The Managing Director/ CEO, CRC Credit Bureau Limited, 'Tunde Popoola, has said managing a post-recession economy requires bold and coherent fiscal and monetary policies, and putting the right people in places.
Speaking at a business forum organised by the Nigerian Supreme Council for Islamic Affairs (NSCIA) in Abuja, as part of activities marking Nigeria’s 57th independence anniversary, Popoola said the Federal Government had rolled out some significant policies.
The policies include the Economic Recovery and Growth Plan (ERGP) meant to achieve sustained growth.
The plan’s broad objectives are to restore growth, invest in people and build a globally- competitive economy.
Popoola said: “It is clear that the ERGP identified the challenges we face and articulated clear strategies and milestones to put Nigeria on the path of sustained and inclusive growth. It is a beautiful, well-articulated document. However, the achievement of its vision and objectives will depend on the political will to pursue its execution. I acknowledge that the implementation has started well. I can provide some insight from my own engagement with an aspect that concerns my industry, that is, access to credit.”
Popoola praised the Presidential Enabling Business Environment Council (PEBEC) set up to improve the ease of doing business rating.
“The Council has designed measurable quick wins and is laying the foundation for improving Nigeria’s ease of doing business ranking to under 100 by 2020 from the present 169th position out of the 189 economies surveyed in 2017. And significant results are expected,” he said.
Popoola went on: “The ERGP is the blue-print of the administration to address the fundamental challenges we face and put us on the path of sustainable growth and development. As the government formulates plans and policies to grow the economy on a path of inclusiveness and sustainability after the recession, there is a lot to adopt from Islamic economics and principles. The primary objectives of Islamic principles and economic system are equitable distribution of wealth and social justice.
“Economic literature has identified reflation through government spending and restoring production and consumption capacities to the private sector and households as the way out of recession. Governments have resorted to borrowing from the local and international financial institutions and multilateral agencies and governments. In the last four years, total government borrowings have increased from N8.5 trillion in 2013 to N14.06 trillion and $15.05 billion as at June 2017. This is expected in time of recession as government needs to spend to stimulate and reflate the economy,” Popoola added.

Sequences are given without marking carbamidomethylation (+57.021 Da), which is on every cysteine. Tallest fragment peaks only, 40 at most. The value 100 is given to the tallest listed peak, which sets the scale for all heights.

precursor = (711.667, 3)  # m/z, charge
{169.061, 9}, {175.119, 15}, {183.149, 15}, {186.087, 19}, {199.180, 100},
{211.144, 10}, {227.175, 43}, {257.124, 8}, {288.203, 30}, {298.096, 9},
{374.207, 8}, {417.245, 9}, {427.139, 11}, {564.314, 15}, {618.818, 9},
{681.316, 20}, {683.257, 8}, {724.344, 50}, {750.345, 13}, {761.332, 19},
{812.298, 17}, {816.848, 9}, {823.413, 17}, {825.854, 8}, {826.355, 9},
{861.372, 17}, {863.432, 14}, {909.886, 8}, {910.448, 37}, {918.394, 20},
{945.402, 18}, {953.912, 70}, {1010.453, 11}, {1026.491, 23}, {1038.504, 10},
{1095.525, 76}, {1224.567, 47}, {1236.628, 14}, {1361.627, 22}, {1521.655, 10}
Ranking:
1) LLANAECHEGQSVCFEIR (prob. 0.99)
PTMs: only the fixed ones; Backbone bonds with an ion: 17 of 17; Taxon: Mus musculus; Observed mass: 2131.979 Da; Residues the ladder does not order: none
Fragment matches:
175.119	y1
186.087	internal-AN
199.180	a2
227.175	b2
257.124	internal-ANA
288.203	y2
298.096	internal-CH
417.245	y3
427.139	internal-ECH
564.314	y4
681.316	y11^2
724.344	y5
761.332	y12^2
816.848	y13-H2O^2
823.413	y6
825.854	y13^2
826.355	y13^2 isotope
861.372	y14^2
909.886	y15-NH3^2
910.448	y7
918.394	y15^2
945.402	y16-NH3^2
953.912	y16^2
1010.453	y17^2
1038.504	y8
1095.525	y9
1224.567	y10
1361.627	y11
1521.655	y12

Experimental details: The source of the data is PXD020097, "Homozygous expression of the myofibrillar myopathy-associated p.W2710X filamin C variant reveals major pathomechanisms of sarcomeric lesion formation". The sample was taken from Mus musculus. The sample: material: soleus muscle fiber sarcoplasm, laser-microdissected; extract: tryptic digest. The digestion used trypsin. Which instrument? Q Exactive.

He said servicing the debt becomes a challenge, especially when they are foreign currency denominated.
He said Islamic finance is an alternative option worth exploring to raise funds for public works and to support the private sector’s access to finance.
“Worldwide, Islamic finance is no more peripheral to conventional finance. It is being operated in over 75 countries, including the western nations. The United Kingdom issued its first Sukuk on July 2, 2014 for the sum of Pounds Sterling 200 million to build residential homes. Hong Kong and South Africa are among nations that have issued Sukuk in the past. South Africa’s $500 million Sukuk was four times over-subscribed,” he said.
He said Nigeria should give special attention to innovation-driven Small and Medium Scale Enterprises (SMEs) in agriculture, Information Communication Technology (ICT), tourism and fashion. These sectors can absorb the SMEs, reward innovation, provide employment and promote necessary linkages. And this will also address poverty. When the states formulate policies, and provide infrastructure that stimulate the setting up and growth of small businesses, it will improve employment opportunities.
In the medium and long term, when the productive sectors are virile, internally generated revenue will increase.
He said finance literature has established a positive correlation between access to finance and economic development. Finance exerts a significant and positive influence on growth. Financial sector development can contribute to achieving the goal of poverty reduction in Nigeria.
“When people do not have access to financial services, they are unable to do a lot of transactions or projects that can improve their lives, including access to credit and cultivation of savings habits. In Nigeria, the banking system is far from the people as banks are concentrated where they consider to be commercially viable locations, especially in the cities and places with special projects like industries or educational institutions or government agencies. Let me give some statistics to buttress my position,” he said.
“Total loans to the private sector by the 22 commercial banks as at June 2017 was N22 trillion to less than ten million people out of over 90 million bankable Nigerians. Credit penetration in Nigeria is among the lowest in the world because banking penetration itself is low. Besides, millions of Muslims do not believe and do not apply for loans under the conventional banking system,” he added.